Early Adaptive Resistance to Afatinib in PC9 Cells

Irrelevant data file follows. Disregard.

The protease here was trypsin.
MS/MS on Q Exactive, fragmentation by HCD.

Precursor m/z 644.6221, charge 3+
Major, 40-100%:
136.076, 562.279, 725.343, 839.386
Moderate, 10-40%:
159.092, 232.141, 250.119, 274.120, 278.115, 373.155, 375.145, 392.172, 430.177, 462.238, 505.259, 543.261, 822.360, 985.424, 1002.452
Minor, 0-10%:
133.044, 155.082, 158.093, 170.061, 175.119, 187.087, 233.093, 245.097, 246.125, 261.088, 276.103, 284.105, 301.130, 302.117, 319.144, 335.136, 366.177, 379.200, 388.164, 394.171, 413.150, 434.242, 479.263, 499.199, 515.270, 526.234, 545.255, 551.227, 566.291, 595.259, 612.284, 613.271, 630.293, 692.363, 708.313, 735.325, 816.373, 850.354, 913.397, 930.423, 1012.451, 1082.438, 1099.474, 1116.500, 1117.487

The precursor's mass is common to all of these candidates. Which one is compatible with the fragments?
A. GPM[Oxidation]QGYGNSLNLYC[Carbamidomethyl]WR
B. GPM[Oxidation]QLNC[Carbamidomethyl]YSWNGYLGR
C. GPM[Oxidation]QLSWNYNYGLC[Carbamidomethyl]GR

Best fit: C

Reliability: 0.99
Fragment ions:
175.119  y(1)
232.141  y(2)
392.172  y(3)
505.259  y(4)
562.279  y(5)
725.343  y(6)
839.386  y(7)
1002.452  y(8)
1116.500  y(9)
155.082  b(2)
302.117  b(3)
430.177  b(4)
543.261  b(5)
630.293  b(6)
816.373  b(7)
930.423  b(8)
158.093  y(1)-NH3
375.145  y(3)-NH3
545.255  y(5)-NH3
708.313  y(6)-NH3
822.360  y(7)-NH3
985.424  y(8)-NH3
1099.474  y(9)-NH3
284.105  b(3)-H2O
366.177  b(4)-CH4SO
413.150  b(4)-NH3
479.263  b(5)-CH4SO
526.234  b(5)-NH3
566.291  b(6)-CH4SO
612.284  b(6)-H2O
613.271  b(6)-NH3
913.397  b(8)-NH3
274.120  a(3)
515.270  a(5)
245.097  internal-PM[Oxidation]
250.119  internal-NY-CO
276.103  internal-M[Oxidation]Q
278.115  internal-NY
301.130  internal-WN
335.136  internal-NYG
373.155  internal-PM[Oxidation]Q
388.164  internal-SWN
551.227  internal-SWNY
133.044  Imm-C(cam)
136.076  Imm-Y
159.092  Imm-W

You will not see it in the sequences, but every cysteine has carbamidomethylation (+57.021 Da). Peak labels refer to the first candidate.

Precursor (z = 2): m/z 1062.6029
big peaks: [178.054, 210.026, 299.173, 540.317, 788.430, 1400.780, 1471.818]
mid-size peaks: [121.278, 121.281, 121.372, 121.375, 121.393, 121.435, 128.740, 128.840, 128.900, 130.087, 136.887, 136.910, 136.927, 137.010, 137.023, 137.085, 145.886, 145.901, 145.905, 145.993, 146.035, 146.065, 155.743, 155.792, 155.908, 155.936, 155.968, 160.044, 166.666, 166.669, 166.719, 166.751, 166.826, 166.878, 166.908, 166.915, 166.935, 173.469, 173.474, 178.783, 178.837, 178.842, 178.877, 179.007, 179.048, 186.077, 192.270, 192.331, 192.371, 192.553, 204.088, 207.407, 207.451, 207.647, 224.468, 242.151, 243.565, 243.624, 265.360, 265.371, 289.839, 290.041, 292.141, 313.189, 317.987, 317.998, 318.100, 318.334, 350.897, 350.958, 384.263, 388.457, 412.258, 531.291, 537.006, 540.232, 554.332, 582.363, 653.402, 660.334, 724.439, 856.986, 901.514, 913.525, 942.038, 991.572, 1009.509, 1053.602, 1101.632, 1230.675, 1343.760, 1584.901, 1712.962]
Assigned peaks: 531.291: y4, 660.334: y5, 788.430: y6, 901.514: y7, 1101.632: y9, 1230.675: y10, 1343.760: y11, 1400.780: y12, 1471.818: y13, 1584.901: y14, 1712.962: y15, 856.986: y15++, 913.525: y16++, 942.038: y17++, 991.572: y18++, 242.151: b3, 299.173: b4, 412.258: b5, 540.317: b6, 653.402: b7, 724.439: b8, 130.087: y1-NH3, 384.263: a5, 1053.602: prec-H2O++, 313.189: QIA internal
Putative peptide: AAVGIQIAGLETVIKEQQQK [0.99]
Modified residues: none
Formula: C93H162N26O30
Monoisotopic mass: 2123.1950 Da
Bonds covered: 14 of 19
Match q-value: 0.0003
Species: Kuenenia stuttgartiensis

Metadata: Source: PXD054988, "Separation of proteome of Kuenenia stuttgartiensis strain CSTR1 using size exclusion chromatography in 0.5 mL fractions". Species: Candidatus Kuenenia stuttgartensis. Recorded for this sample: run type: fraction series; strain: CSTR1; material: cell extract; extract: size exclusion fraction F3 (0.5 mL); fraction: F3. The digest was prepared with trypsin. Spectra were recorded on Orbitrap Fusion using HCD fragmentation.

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Targeted therapies are commonly used to treat cancer. These therapeutics are made to target and break specific parts of the molecular machinery that causes cancer cells to grow uncontrollably. The smoking-related non-small-cell lung cancer (NSCLC) relies, in 60% of cases, heavily on Epidermal Growth Factor (EGF). EGF signals for cells to grow and this cancer type produces many more EGF receptors (EGFR) than it should, receiving many more growth signals than it should. Drugs that block EGFR signaling, like gefitinib and erlotinib proved to be an effective targeted therapy. However, prolonged treatment resulted in drug-resistant cancer cells, due to mutations in EGFR. New drugs were developed against this EGFR mutant, like afatinib, but once again the cancer would come back having acquired a resistance to the first and second line of drugs. It was discovered that upon the initial treatment with these cancer drugs, a fraction of the cells would survive and that from these cells a resistant cancer would grow. Even if the mutations that cause drug resistance are not present in any cancer cells at the time of treatment, a portion would still survive. In this study, we took a look at the proteins that make up the molecular machinery of NSCLC cells. We observed how adaptations in the regulation of this machinery allowed these cancer cells to survive. We discovered that only cells which are closest to each other survive afatinib treatment and that they make stronger connections between each other. Through these connections, they signal to each other to survive and after three days, to grow again. Inhibiting these survival signals at the same time as afatinib treatment may be enough to prevent cancer recurrence.